3) Dalvik could become the new Java standard. If Microsoft proved anything, its that anyone with a half a brain steered clear of getting involved with them and Oracle is likely to develop a similar feared and loathed reputation that will drive Java adopters into Google's arms. On technical merit it also looks like Dalvik is way ahead of any other Java implementation too so its really bad news for Oracle here

    So to sum up I would like to offer my congratulations to Oracle - you have lost big time!

    And please Google go for it and make 'em suffer!
    Tuesday, May 11th, 2010
    8:12 pm
    Best possible UK government
    Normally Im turned off by elections in the UK - its just a great big lying campaign IMHO.

    Also as my job is done online and I can work anywhere in the world, I have consequently left the UK for a better climate (not to mention to legally escape its pernicious taxes and endless form filling as well) so whoever is elected would not affect me personally

    But this time it was fascinating and amusing to watch all the twist and turns (especially bigotgate).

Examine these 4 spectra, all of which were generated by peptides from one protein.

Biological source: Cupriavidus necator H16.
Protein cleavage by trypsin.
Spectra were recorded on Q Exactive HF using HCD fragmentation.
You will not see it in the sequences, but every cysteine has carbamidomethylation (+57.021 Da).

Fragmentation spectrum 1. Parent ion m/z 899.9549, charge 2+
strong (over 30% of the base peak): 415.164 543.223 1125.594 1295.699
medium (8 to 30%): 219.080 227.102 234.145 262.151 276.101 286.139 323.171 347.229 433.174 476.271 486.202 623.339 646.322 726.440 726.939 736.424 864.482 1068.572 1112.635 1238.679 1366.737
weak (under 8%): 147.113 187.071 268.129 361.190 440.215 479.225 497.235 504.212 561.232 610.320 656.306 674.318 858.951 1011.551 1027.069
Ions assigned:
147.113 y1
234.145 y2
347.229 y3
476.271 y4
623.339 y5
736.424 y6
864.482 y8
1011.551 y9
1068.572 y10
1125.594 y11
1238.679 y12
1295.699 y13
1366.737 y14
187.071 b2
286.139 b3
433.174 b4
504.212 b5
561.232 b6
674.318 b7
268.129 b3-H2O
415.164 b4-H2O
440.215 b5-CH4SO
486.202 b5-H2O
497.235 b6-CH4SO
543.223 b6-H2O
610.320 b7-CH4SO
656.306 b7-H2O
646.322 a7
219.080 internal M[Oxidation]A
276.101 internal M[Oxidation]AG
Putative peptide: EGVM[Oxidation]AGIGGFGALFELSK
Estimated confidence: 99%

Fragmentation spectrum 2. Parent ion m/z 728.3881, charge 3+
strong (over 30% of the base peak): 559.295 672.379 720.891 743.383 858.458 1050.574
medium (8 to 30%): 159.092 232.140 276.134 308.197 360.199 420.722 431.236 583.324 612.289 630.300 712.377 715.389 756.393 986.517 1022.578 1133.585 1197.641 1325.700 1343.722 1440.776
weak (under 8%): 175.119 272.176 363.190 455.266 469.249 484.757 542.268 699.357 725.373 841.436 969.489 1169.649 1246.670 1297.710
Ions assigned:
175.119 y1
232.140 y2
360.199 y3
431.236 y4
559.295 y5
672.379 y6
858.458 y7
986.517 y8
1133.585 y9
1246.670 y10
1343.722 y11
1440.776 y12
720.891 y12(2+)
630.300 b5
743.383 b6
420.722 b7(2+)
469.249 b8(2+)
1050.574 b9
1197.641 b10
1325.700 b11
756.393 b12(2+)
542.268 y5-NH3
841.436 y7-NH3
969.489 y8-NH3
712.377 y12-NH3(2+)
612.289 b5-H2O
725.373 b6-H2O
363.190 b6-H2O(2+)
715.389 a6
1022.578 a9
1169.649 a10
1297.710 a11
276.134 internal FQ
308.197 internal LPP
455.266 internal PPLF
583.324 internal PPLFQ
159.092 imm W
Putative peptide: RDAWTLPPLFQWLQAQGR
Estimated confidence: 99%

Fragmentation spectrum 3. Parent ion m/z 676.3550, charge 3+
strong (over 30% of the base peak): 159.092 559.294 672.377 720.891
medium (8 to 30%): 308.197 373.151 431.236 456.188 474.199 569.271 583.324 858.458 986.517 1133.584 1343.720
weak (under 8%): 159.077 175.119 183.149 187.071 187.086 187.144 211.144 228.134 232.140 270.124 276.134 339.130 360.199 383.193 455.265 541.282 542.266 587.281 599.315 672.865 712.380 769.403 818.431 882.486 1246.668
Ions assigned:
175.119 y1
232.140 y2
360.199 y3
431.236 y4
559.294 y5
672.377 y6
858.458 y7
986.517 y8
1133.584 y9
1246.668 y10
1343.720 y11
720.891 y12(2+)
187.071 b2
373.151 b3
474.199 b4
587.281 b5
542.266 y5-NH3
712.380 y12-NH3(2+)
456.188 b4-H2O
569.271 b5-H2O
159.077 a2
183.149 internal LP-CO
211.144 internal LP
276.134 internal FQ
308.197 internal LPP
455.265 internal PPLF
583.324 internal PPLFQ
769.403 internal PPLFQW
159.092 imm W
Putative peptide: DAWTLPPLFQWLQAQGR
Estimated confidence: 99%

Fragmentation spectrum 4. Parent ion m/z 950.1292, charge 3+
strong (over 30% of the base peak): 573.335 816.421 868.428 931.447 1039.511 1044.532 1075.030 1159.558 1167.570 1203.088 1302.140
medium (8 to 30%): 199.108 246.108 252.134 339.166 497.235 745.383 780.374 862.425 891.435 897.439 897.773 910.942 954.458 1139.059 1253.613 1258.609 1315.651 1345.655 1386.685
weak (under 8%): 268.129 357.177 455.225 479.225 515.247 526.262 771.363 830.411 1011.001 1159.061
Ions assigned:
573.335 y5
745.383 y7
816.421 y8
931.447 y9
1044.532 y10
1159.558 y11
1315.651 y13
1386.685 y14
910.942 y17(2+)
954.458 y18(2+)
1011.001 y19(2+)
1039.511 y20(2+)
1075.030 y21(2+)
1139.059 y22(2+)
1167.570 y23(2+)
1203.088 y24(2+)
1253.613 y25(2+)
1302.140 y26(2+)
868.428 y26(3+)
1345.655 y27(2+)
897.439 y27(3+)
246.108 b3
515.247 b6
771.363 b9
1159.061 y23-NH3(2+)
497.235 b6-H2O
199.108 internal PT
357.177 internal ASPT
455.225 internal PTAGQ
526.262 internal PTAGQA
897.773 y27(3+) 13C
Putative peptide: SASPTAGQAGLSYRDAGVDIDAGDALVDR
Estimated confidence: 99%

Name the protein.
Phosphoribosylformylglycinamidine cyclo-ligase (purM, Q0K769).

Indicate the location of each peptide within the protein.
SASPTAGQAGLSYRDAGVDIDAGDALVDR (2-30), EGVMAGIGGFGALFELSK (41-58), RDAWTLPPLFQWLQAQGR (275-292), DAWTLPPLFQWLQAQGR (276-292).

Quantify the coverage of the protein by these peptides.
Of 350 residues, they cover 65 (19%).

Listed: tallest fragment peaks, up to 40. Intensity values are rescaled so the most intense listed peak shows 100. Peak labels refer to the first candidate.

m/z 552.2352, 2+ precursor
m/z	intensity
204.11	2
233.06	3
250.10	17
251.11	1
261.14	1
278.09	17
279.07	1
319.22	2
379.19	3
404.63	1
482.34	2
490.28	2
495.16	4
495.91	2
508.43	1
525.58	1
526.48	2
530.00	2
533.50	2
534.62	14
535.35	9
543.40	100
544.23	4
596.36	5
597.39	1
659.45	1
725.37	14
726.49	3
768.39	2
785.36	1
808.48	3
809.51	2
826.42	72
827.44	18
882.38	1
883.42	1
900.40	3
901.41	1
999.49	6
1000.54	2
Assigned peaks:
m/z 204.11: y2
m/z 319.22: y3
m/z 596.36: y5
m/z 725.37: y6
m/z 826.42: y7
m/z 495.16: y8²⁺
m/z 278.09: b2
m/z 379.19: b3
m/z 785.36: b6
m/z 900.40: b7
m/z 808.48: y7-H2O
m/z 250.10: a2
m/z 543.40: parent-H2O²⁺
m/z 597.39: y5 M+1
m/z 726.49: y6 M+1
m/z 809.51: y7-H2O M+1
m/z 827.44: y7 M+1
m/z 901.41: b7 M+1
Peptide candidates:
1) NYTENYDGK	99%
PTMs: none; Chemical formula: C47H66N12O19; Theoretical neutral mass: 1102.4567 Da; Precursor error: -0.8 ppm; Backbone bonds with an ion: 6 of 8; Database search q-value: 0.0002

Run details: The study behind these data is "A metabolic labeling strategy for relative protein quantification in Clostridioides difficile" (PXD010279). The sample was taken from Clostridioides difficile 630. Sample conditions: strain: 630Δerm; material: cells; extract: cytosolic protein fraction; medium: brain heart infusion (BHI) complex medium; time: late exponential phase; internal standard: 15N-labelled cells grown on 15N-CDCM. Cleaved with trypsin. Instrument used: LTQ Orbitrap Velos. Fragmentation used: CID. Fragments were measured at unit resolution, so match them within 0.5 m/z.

I must admit I feared the worst for my country but the end result of a Tory-Lib Dem coalition is probably better than anything else.

    First and foremost, Britain needs another Thatcher to sort out the awful fiscal mess left by the previous reckless administration which was obviously made a damn sight worse by the recession. Its frankly staggering that the UK is being compared to Greece on that front. With the Tories now back in power we should get at least some much needed improvement in that area

    But what about the nightmarish hell that Blair/Brown descended on Britain in plunging us into wars and jumping into bed with Bush? Would the Tories be just as bad there? Well not when they are being propped up by the somewhat anti-American, anti-war Lib Dems. The end result is no more wars for the foreseeable future which should be a good thing even if Obama should lose out in a few years time

    Other negatives for the Tories like their support of big business (also a negative for Labour) should also be moderated by the Lib Dems.